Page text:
When we began talking with faculty members about the resources they were using to build their online courses, it seemed that they were divided into two camps. The first camp was overwhelmed by the idea of creating interactive, immersive content for their online courses. These faculty were not adopting or adapting any tools to help them build their courses. The second camp was equally overwhelmed, but for them, the sheer number of possible tools was the cause. They felt that there were so many possible tools (apps, software, websites) that they didn’t know where to begin. So they just didn’t. For both camps, the results were the same: faculty members turned to their tried-and-true methods of their brick-and-mortar classrooms. Lost in between these camps was the online student.
So, we began with a simple question: what do students want from an online learning experience? Online students want to ask us questions, engage us in scholarly debate, provide and present research, and demonstrate critical thinking and problem solving. They want direction and navigational instructions, so they can focus on the content of the course instead of its organization. They want opportunities for peer-to-peer and student-to-faculty interaction through discussion, assignments, and feedback. They want to know that even though they are sitting at desks perhaps hundreds of miles away from their faculty and peers that they are not alone—that they are indeed a part of an growing community of scholars. In short, they want a quality educational experience.
As we thought about how to bring this experience to the online student, we began discussing ways we can adapt, adopt, and yes improve, the methods we use in the brick-and-mortar classroom, since—whether we agree with it or not—what pedagogy development most faculty members receive is focused on those interactions.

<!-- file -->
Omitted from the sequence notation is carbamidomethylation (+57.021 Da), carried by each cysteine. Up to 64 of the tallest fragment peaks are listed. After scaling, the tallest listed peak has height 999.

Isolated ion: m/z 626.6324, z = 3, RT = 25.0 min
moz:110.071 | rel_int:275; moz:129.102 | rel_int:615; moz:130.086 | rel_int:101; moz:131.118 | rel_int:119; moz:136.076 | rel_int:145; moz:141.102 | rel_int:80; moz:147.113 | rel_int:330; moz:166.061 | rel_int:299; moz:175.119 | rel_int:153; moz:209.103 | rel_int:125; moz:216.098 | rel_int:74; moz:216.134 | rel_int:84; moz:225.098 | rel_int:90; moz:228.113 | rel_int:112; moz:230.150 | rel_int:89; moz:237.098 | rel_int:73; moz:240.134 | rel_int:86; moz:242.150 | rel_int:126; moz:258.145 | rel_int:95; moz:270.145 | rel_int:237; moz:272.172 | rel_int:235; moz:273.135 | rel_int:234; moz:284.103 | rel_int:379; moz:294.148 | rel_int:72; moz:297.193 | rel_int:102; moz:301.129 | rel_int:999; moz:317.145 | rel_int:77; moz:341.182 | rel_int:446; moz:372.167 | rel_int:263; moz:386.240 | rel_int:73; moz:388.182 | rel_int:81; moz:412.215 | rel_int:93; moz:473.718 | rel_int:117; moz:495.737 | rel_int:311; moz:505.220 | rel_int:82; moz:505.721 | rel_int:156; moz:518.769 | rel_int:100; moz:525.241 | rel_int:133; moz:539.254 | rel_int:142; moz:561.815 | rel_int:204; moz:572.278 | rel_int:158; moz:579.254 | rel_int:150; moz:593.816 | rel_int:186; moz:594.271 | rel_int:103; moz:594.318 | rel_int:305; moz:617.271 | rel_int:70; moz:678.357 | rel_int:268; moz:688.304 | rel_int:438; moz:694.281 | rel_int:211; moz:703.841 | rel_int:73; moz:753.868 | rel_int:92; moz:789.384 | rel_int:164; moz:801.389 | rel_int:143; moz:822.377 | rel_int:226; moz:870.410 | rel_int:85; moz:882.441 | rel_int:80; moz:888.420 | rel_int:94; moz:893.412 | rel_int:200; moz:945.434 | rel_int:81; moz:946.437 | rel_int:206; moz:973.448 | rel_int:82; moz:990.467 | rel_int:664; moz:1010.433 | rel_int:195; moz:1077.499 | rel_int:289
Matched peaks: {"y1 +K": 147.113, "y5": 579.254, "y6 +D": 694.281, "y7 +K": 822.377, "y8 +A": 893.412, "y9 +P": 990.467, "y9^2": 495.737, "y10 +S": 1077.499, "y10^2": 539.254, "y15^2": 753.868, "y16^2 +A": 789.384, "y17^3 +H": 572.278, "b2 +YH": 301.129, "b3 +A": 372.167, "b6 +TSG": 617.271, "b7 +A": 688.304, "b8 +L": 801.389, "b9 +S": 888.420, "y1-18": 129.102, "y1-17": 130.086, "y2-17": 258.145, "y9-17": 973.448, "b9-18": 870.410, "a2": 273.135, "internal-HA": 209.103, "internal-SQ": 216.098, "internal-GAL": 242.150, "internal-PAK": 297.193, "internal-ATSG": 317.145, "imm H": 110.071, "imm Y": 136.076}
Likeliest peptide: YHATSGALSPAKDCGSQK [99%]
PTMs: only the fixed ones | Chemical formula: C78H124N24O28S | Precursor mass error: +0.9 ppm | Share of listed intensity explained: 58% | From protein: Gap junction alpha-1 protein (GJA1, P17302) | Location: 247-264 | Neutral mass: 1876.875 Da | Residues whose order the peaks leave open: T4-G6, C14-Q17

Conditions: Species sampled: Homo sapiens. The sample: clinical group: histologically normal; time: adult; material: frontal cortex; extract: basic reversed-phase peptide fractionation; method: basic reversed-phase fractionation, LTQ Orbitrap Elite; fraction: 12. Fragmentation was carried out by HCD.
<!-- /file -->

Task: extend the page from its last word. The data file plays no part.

What we needed was a mechanism that would allow us to pivot our classrooms towards the online student. (For some faculty members, that also meant pivoting their pedagogy from a teaching-centered approach to a learner-centered one where the focus was on the engagement of the content—and not content for content’s sake.) It would need to be based in pedagogy theory and best practices, but it would also need to provide faculty members with easy access to practical advice. It would need to give examples—not just options. It would need to give options—not just examples. It would need to walk a faculty member through the process of creating original, online content without being overly complicated or unnecessarily simplistic.
Enter the online lecture toolkit.
We created the online lecture toolkit with faculty, designers, and developers—like us—in mind. When we first started talking with faculty about online teaching, we looked for something like the online lecture toolkit and couldn’t find it in the open access world. So, we set about creating it. Our mission is to support all of our toolkit users with practical, informative resources and examples based in theory, research, and best practices, so that they can build the interactive, immersive online classes that provide that quality educational experiences for our online students.